India’s first high-speed railway hit with $4.5bn cost hike

Japan’s plan to build a 508km high-speed railway between Mumbai and Ahmedabad has suffered a blow after the budget estimate was found to be more than $4.5bn less than the likely cost.

The Kyodo News website, quoting unnamed sources, said the two sides would discuss ways forward after the price of the Shinkansen-based system rose from $14.7bn to around $19.2bn.

Japan’s prime minister Shinzo Abe and Indian president Narendra Modi agreed the plan in 2015, and will discuss its future at a summit.

The reason for the increase is partly due to India’s requirement that a reinforced elevated bridge be built using shield machines for excavations, the source said.

The shortfall follows a decision to push back the project’s completion date by five years, from 2023 to 2028. This was caused by difficulties in acquiring land for the line.

Under the agreement, Japan will provide $13.3bn in loans, Indian companies will take the lead in the construction process and East Japan Railway will provide the Shinkansen trains, as well as maintenance and training.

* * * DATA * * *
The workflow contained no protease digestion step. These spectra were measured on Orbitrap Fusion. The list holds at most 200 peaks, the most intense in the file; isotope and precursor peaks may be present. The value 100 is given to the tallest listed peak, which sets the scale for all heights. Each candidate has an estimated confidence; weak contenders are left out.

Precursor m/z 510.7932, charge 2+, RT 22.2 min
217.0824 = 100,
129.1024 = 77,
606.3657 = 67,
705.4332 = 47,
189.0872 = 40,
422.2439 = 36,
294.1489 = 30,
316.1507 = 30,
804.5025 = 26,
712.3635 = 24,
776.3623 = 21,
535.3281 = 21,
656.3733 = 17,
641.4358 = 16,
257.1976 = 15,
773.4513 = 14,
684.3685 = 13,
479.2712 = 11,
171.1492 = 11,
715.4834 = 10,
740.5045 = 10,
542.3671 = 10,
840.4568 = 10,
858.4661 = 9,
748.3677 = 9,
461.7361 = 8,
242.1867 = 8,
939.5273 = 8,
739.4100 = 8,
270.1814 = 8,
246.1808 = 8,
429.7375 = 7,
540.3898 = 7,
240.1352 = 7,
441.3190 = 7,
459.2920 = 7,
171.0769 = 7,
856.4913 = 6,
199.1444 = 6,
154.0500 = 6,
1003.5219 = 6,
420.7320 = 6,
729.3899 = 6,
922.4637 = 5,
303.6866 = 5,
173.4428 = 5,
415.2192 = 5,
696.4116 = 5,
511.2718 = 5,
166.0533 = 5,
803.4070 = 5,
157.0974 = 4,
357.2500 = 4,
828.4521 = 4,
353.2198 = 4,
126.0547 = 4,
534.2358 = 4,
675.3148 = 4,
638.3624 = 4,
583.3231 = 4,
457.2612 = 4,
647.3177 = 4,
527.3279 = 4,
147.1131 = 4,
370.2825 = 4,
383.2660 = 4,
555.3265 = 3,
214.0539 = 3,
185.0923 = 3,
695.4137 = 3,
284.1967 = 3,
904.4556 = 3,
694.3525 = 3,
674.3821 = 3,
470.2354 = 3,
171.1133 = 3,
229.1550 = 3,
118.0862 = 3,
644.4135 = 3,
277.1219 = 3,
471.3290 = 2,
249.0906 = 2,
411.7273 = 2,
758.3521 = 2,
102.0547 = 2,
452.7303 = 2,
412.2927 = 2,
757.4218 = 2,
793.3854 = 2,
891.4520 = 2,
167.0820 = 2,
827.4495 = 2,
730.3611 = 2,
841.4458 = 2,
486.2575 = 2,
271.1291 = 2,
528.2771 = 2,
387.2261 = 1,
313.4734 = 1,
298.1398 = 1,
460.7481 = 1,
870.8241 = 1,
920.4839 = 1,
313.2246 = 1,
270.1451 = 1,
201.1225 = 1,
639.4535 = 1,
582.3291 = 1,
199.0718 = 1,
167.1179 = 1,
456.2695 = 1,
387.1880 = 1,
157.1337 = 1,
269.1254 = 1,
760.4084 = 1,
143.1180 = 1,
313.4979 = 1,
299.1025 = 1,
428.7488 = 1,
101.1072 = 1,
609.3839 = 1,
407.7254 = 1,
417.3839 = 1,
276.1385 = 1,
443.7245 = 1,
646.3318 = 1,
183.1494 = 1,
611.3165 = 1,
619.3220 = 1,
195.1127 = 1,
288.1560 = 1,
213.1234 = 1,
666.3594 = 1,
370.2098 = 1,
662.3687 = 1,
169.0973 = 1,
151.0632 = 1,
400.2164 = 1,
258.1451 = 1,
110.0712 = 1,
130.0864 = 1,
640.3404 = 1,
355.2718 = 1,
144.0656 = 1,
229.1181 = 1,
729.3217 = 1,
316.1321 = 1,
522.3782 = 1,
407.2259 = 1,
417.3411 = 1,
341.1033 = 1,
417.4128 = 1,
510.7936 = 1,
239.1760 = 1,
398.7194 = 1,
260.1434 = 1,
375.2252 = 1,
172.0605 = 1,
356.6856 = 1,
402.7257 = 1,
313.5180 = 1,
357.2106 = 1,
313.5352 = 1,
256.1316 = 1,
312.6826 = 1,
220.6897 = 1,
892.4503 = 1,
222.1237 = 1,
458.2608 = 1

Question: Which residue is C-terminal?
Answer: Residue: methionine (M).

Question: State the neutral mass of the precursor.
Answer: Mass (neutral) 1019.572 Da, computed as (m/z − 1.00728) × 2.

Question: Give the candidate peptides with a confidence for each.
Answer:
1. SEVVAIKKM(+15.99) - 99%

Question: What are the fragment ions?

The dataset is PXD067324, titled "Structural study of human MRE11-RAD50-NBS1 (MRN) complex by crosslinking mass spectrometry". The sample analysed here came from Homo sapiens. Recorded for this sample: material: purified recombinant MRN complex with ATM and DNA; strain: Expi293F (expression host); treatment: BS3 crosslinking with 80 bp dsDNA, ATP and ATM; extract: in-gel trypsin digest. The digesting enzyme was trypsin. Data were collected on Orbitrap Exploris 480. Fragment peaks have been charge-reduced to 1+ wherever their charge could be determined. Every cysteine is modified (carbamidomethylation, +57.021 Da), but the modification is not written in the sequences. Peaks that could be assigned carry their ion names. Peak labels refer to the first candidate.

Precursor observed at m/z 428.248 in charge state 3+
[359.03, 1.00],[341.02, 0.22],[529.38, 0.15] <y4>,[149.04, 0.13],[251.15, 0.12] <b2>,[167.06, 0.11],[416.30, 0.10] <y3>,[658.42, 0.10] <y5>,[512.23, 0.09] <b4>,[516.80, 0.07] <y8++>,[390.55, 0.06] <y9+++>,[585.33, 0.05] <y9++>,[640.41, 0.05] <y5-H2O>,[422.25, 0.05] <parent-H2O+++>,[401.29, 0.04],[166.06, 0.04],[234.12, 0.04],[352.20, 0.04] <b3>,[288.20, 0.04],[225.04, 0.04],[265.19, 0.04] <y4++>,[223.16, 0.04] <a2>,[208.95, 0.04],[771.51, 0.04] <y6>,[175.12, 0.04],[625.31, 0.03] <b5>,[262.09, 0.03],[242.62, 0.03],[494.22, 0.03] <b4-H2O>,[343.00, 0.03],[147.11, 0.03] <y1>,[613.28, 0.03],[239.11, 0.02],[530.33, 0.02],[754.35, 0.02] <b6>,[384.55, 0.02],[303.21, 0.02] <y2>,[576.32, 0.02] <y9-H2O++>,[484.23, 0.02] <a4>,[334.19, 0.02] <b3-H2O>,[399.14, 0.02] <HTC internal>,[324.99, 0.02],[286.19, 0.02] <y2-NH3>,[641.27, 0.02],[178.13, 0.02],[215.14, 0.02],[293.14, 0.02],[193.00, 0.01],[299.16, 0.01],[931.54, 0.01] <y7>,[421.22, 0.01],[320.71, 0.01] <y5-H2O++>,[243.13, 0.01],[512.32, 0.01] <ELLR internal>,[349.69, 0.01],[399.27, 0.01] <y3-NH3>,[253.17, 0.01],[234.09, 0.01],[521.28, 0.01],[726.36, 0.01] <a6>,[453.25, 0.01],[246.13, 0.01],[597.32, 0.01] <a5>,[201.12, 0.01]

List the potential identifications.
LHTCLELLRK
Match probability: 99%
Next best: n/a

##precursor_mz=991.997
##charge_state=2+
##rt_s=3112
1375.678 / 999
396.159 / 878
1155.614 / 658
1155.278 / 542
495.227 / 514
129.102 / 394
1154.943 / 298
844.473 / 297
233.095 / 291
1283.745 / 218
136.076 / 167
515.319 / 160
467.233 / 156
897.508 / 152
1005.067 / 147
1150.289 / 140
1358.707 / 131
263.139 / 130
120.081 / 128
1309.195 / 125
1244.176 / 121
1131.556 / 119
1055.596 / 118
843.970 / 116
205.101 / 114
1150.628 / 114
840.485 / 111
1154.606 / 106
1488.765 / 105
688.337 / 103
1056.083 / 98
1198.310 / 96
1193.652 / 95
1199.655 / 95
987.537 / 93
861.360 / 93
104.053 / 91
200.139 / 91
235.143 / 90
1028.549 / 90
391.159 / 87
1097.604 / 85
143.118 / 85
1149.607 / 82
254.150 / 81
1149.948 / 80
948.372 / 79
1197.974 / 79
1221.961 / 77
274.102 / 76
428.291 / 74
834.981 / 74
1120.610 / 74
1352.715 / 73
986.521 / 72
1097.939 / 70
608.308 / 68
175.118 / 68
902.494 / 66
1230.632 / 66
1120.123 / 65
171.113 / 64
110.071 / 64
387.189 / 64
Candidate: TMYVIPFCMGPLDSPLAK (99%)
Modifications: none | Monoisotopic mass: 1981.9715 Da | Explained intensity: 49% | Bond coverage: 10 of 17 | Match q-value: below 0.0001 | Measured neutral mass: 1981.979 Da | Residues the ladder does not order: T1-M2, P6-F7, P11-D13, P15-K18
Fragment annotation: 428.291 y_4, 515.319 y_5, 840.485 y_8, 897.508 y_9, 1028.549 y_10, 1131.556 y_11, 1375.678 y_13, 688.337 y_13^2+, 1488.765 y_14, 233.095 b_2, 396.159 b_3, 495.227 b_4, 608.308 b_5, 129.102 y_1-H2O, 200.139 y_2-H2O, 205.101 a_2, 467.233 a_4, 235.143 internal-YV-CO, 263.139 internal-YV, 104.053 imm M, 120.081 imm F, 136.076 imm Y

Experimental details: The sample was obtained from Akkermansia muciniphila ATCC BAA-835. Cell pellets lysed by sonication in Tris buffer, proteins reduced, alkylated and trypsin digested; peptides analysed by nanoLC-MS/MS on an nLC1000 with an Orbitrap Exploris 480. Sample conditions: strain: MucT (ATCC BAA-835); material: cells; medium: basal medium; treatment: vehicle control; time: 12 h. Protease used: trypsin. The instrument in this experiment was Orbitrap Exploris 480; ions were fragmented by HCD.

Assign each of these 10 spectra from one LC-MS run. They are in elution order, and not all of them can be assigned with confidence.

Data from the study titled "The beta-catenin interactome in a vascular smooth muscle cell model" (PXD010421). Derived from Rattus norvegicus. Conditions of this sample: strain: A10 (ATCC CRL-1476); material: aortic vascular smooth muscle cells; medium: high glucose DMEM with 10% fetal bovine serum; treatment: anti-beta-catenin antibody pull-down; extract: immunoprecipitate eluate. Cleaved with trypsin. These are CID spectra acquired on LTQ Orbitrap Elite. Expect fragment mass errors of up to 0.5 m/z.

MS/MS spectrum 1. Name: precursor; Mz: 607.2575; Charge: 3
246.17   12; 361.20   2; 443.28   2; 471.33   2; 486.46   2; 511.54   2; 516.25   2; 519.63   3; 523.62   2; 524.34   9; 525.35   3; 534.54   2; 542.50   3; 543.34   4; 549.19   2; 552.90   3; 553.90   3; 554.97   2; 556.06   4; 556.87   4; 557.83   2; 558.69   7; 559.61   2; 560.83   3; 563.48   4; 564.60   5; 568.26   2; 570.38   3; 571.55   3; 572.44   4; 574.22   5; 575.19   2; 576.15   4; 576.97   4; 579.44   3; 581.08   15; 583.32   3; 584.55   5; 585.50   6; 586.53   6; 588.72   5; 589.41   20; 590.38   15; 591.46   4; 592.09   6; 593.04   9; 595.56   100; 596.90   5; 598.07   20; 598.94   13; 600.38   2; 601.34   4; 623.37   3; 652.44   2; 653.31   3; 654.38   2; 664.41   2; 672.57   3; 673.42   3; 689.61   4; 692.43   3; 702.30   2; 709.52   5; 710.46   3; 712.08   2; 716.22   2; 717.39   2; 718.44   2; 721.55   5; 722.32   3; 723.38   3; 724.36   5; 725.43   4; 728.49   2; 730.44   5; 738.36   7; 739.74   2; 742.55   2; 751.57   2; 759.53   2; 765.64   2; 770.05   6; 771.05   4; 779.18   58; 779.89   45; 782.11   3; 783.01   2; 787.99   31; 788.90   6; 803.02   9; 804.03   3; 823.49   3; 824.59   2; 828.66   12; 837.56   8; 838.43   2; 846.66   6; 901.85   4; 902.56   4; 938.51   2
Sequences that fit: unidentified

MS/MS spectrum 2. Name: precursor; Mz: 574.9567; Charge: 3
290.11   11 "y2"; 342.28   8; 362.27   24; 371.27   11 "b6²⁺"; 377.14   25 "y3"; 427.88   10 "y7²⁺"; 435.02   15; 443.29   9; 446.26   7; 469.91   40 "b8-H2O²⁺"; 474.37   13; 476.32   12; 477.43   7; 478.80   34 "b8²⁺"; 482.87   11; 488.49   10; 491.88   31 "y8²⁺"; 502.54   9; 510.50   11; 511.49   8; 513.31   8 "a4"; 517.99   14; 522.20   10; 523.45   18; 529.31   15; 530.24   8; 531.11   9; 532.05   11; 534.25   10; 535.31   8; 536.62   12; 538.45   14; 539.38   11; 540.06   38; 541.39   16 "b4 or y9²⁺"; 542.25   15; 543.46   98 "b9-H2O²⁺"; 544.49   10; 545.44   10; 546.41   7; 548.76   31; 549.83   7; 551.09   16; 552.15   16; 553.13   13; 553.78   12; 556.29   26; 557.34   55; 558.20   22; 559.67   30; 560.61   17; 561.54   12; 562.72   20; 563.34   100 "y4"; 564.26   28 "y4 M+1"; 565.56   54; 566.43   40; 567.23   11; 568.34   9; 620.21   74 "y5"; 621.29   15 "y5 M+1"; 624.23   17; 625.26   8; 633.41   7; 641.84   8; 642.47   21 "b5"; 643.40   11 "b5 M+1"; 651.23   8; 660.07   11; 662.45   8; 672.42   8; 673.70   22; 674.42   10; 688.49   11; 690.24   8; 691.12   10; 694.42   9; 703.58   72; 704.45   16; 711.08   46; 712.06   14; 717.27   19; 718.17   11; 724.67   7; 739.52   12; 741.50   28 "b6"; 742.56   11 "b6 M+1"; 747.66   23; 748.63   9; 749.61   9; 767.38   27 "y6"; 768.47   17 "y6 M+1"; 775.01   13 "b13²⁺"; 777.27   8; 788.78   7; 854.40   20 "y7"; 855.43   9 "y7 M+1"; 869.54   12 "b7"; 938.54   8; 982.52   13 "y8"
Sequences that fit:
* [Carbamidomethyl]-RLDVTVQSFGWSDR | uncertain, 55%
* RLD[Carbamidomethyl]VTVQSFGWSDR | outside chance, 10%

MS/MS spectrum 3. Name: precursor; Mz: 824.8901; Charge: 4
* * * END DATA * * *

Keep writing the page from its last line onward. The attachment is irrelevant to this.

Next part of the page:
Construction work on the line, India’s first high-speed link, is still expected to begin in the spring. The route will include 460km of viaducts, 26km of tunnels and 9km of bridges. It will begin at the underground station in the Bandra-Kurla Complex in Mumbai, and then cover 21km underground before emerging above ground at Thane.

The project will be divided into 27 packages, each with its own contractor.

Image: The line will use Shinkansen E5 trains (Toshinori Baba/CC1.0)  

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